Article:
The images of electioneering that political parties naturally prefer the media to broadcast are not the unscripted interventions by angry members of the public confronting party leaders on the street, situations where the politicians rarely come off best; more favoured are the stage-managed set-pieces with party activists who enthusiastically applaud every utterance of their leader, choreographed events widely circulated to give the uninitiated viewer the impression such gatherings embody the particular leader’s nationwide popularity – even if they’re rooted in the kind of realism one would find in a West End theatre staging an Andrew Lloyd-Webber musical.
When said angry member of the public doorsteps a politician in front of cameras, both know the confrontation will be the leading headline on the day’s news bulletins; the member of the public may feel it’s their only opportunity to express their anger with a specific issue relevant to the politician in question – whether Blair and the NHS, Brown and immigration or Tim Farron and Brexit – or they could just be simply seeking their fifteen minutes when they know the cameras are rolling. Either way, the politician’s dread of such a stunt has reduced their willingness to go on a walkabout, even if some (I’m thinking John Prescott) are more than capable of handling themselves. It’s far easier to stick to the party events that have a clearly defined running order and no room for spontaneity.
Theresa May taken this tactic to a new level so far, reflecting her deserved reputation as something of a control freak; it’s impossible to imagine her standing on a soap-box in a market square ala John Major’s inspired gimmick during the 1992 General Election campaign, for that would require her coming into contact with the public, a species she appears allergic to. A May press conference yesterday saw complaints on Twitter from the veteran thorn in many a campaigning politician’s side, Michael Crick, who claimed only pre-arranged journalists with pre-arranged questions were allowed to speak. Perhaps Mrs May’s speedy jaunt to Washington when the Donald had barely got his hands on the keys to the White House taught her a few lessons in how to house-train the press.
A cosy chinwag on the cosy ‘One Show’ sofa with cosy hubby was a preferable comfort zone for the PM, selling the image of the ‘everywoman’ to those sections of the electorate who willingly sit through such banal mental chewing-gum without being compelled to take an axe to their TV set; she was well aware it was not the kind of environment whereby she’d be quizzed on the subject of food banks, for example, thus exposing her utter cluelessness on the reasons for their existence again. A photograph of our incumbent PM recently appeared on social media in which she was attending a meeting in the Harehills area of Leeds, a neighbourhood containing a majority Asian population; it was blatantly obvious not so many (if any) members of that community featured on the photograph, however. Chances are, if the locality had been represented there, it might not have received Mrs May that enthusiastically.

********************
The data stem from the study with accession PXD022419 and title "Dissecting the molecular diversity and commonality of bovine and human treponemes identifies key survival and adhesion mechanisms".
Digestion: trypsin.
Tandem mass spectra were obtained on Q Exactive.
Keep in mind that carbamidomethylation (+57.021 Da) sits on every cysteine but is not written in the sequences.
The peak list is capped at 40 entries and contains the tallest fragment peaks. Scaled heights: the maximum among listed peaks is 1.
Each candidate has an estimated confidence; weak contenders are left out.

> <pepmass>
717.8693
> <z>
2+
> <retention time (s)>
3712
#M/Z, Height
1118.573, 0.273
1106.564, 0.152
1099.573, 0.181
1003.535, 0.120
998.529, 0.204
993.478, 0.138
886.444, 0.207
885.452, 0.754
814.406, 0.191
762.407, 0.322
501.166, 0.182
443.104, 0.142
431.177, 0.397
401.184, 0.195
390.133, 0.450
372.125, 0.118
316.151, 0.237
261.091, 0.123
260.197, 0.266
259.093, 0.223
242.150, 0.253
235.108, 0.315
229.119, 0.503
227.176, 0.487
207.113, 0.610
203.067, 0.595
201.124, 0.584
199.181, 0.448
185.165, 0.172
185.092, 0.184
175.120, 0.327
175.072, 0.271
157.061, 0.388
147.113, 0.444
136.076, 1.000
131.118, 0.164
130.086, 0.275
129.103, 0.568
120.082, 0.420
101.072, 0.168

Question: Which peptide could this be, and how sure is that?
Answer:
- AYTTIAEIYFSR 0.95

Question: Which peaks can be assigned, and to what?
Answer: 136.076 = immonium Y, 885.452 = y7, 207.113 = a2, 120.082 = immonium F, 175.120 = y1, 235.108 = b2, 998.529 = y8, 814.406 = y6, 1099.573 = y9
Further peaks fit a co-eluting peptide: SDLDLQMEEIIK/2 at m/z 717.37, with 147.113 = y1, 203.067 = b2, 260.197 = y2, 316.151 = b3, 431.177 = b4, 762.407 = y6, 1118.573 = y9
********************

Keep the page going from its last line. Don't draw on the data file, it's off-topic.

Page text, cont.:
It seems to be fear of close scrutiny, thus shattering her carefully constructed facade of ‘strength and stability’, that’s driving the Prime Minister’s fervent determination to control every aspect of her role in the campaign; from her refusal to be involved in any TV debates to the manner in which she forced the media’s complicity in yesterday’s press conference, one suspects if the PM was faced with a question she hadn’t already prepared an answer for she’d stick her fingers in her ears and babble incoherently until the nasty journo had gone away. She evidently prefers for that scenario not to arise, so she avoids its possibility.
When announcing the General Election, Theresa May made it clear she regarded any opposition to her policies as borderline treason, which seemed a strange stance to take when head of a democratically-elected government; but maybe the fact her administration wasn’t elected by the public has played its part in this apparent demagoguery. Moreover, that she is also confronted by the weakest example of HM Opposition any Prime Minister has probably had to face in over thirty years has perhaps bred a belief that opposition is ineffective and essentially unnecessary. The ridiculous lead the Tories have over Labour in the polls has convinced her she’ll win without breaking sweat, so why bother breaking sweat at all?
Corbyn is a more visible presence, though he too is prone to performing at events at which he is top of the bill – and his team seem keener on keeping him away from fellow Labour MPs than the public. His Tory opponent, however, may find her policy backfires somewhat; her lead might seem unassailable, but preferring to present herself to the public as a distant dictator who won’t engage with them in the kind of impromptu fashion that any seasoned parliamentarian should be able to navigate projects the image of someone who holds them in contempt.
As a postscript, however, a fillip for May came today with the news that those nice people at the Clown Prosecution Service won’t be bringing any charges against the Tories implicated in the abuse of electoral expenses two years ago. What a mighty independent crusader for justice the CPS is! To imply it buckled under pressure from Downing Street would, of course, be a most unjust accusation, what with its track record being so impeccable. What can go wrong for Theresa Jong Un, eh?
© The Editor